Almost all of China’s naval thinkers also agree that recovering Taiwan is crucial to realizing the dream of maritime power. Restoring “national unity” is a longstanding goal of the ruling Communist Party. But the self-governing island itself has immense strategic value, sitting astride sea lanes that are also vital for Japan and South Korea.
Control of Taiwan would open a huge breach in the first island chain around China. PLA warships and aircraft based on the island could extend China’s military reach far into the Pacific and much closer to Japan, without the need to first pass through potential choke points or channels in the chain.
“Taiwan is a part of the first island chain,” says Fudan University’s Shen. “Instead of being integrated into mainland China, it has been used as a part of the US first island chain strategy.”
Abandoning the Maoist Strategy
China’s turn to the sea has boosted the status of the navy, long the poor relation of the armed forces. The PLA, traditionally a massive ground force, was built around the Maoist strategy of drawing an invading enemy deep into the hinterland, where it could be destroyed through attrition.
Military strategists say this was thinkable before the country industrialized. Now that the eastern seaboard is the throbbing engine of the world’s second-ranked economy, fighting a war here would be catastrophic for China, win or lose, they say. Far better to meet challenges at sea or on the territory of a hostile nation.
The late Admiral Liu is credited with sharply increasing the navy’s share of the defense budget, outlays that have paid for a rapidly expanding fleet. In its annual assessment of the Chinese military published earlier this year, the Pentagon said the Chinese navy, now the biggest in Asia, deployed 79 major surface warships and more than 55 submarines, among other vessels. And the PLAN last year commissioned its first aircraft carrier.
Wu Shengli, the powerful admiral who now leads this force, is widely regarded as the most influential naval officer since Admiral Liu. Wu is also a member of the Central Military Commission, China’s top military council.
PLAN warships are now highly visible in all major oceans, with an active schedule of ship visits to foreign ports. The Chinese navy is part of the international anti-piracy force in the Gulf of Aden. These deployments are heavily publicized in the state-controlled media as the navy becomes a symbol of China’s growing international prestige.
This openness also applies to combat exercises. The US and other major powers routinely chastise China for a lack of transparency surrounding its three-decade military build-up. But it is difficult to accuse Beijing of secrecy when it comes to recent naval operations near Japan. The state-run media and a stable of specialist military newspapers, journals, web-sites and television channels devote blanket coverage to the deployment of warships, submarines, aircraft and patrol vessels on missions near China’s neighbor.
Some military commentators say Japan shouldn’t overreact to these messages, as they are primarily aimed at a domestic Chinese audience.
“The PLAN is a relatively young organization building up their capabilities and certainly not the ‘senior service’ in China,” says Alessio Patalano, a specialist on the Japanese military at King’s College in London. “It’s important for its leadership and its members to establish their credentials and increase their profile.”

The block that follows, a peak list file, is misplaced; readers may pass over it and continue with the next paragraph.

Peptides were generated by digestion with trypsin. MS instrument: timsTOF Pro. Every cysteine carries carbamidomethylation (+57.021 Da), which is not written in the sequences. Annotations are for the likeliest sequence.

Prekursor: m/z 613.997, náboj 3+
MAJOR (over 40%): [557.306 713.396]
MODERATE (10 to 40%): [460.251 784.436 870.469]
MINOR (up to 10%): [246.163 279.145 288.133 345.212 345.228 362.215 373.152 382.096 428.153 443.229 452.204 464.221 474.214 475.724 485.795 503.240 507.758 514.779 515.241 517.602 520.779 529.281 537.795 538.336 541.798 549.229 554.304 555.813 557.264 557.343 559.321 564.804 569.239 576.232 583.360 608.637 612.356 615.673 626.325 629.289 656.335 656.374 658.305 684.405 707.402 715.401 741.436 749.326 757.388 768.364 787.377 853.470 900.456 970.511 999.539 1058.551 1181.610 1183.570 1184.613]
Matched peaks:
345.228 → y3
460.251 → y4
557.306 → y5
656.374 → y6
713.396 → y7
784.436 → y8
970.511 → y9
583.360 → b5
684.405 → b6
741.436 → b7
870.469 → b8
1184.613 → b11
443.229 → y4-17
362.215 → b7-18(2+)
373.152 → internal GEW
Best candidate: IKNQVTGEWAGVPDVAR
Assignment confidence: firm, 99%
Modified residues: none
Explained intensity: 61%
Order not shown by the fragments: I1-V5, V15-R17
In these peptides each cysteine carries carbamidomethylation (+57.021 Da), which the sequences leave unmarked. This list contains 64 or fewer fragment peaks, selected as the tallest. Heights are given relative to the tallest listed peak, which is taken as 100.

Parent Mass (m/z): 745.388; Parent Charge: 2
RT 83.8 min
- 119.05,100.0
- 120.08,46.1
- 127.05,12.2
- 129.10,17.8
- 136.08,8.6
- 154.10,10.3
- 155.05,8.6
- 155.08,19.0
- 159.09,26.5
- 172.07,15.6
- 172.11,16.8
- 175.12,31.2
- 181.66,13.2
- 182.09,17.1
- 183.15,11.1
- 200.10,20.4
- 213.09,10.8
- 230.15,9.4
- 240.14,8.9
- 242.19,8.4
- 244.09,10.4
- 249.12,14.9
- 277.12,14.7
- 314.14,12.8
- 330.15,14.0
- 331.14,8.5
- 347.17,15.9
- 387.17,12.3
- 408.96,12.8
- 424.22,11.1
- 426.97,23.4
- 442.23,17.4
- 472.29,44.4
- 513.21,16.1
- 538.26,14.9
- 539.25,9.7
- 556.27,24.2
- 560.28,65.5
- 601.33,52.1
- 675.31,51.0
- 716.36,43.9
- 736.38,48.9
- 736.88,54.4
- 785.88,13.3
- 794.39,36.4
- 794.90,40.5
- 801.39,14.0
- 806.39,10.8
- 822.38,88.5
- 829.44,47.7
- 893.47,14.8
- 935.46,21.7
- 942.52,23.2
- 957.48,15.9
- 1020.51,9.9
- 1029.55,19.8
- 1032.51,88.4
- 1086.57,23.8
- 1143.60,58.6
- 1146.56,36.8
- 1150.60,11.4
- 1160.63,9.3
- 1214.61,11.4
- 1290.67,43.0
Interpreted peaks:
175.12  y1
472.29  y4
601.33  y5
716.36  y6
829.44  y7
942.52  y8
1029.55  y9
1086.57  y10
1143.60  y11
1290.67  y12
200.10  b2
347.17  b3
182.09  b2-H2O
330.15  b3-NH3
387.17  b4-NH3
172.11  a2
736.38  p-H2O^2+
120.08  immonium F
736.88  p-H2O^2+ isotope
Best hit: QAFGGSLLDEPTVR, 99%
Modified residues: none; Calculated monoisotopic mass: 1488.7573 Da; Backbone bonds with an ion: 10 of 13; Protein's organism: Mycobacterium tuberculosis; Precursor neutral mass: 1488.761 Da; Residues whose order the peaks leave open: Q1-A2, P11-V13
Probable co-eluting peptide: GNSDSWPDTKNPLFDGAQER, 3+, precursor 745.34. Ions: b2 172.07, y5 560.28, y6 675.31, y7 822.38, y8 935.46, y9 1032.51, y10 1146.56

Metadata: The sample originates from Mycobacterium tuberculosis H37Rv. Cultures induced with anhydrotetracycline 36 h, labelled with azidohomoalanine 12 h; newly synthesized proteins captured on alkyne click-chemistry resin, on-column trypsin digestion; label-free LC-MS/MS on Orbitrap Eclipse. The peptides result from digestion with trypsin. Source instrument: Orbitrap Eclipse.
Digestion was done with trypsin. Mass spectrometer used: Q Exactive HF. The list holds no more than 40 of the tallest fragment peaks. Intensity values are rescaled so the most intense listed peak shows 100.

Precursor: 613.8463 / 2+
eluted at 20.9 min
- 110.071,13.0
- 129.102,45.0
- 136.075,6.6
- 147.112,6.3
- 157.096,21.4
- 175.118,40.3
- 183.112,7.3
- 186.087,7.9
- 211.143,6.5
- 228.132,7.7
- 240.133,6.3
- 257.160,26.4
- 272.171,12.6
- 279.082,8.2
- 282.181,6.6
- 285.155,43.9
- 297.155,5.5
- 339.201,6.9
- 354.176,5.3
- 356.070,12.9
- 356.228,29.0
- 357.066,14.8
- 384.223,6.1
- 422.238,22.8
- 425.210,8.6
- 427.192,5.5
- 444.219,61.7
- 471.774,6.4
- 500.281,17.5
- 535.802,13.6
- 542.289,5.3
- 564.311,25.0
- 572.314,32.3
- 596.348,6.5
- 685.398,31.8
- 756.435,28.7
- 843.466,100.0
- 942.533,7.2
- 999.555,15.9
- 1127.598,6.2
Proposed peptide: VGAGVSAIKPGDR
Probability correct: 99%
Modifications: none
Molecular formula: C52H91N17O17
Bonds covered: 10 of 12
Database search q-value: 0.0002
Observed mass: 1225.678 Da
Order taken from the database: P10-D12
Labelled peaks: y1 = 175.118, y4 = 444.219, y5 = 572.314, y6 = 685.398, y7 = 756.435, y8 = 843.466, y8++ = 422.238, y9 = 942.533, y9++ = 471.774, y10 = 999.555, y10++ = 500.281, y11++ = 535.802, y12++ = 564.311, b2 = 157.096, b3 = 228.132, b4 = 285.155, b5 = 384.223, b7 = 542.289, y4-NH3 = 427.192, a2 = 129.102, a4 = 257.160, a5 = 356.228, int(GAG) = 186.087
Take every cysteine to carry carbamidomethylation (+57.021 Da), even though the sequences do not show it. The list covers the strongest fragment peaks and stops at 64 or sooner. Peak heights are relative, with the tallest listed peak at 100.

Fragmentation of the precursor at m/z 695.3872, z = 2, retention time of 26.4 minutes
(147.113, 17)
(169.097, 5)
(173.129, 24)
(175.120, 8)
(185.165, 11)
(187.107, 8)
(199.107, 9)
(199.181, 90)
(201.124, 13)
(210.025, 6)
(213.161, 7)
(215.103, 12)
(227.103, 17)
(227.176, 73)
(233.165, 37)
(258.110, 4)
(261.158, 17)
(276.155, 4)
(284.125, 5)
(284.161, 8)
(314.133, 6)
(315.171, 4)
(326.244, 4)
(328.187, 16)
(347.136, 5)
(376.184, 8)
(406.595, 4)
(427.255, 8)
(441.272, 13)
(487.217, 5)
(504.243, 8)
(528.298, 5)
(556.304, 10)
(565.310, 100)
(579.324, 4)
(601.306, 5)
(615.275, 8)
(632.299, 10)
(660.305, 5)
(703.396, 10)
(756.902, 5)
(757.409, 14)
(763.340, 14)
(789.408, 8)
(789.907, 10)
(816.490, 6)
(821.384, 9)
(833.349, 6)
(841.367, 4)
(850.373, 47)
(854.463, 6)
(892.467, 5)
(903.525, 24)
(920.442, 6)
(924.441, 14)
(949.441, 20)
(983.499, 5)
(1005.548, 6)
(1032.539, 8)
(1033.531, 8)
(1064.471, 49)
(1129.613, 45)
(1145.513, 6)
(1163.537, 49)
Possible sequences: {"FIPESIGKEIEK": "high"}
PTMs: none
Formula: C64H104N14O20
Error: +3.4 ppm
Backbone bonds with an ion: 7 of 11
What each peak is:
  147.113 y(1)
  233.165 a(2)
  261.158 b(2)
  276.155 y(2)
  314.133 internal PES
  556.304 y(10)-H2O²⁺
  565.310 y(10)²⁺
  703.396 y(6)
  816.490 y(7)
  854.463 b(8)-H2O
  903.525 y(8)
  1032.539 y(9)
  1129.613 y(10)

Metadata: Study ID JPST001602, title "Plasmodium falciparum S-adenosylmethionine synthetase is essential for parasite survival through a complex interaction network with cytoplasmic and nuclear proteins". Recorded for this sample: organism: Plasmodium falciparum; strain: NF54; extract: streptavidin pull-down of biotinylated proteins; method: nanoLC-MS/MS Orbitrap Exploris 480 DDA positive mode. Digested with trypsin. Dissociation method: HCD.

For exercise Manoeuvre 5, the Chinese navy followed the US practice of embedding journalists. Regular television reports from the Type-052 guided missile destroyer Guangzhou showed the 6,500-tonne warship ploughing through heavy seas on route to the exercises. Officers and sailors were interviewed at battle stations while they tracked targets and prepared missile launches.
Tokyo is keeping careful score. In its latest Defense White Paper, published in July, the Japanese military charted steadily expanding PLA deployments near Japan since 2008, documenting bigger visiting fleets, more powerful warships and increasingly complex exercises involving helicopters, support vessels and land-based aircraft.
After decades confined to its coastal seas, the PLAN began regular voyages from the East China Sea into the Pacific early last decade. At first, Chinese warships mostly used the wide Miyako Strait between Okinawa and Miyako Island, according to statements from the Chinese and Japanese militaries. Since then, in a series of firsts, they have transited all the other important channels between the Japanese islands, according to Japan’s White Paper.
Then came encirclement.
In July, five PLA warships steamed out of the Sea of Japan through the Soya Strait, known as the La Perouse Strait in Russia, which divides the Russian island of Sakhalin and Hokkaido. The Chinese fleet continued on around the Japanese islands and back to China.
“The move marks the first trip by the Chinese navy circumnavigating the Japanese archipelago,” said a report on China’s official military website.
Some Chinese strategists reject fears that deploying a powerful navy increases the odds of conflict. “I am more confident than many outside observers that China will behave out of the nation’s fundamental interests, namely, to take a path of peaceful development,” says Ren. “There is no reason to change this option.”
For Japan, there might even be an upside. Chinese warships used to be mostly confined to home waters, and thus hidden. Now, they can now be monitored.
“The more exercises the PLAN conducts on the high seas around Japan, the better for the [Japanese Maritime Self Defense Force] to judge and collect the PLAN’s warfare capabilities and intents,” says Koda, the retired Japanese admiral. “The PLAN cannot intimidate Japan by these types of exercises.”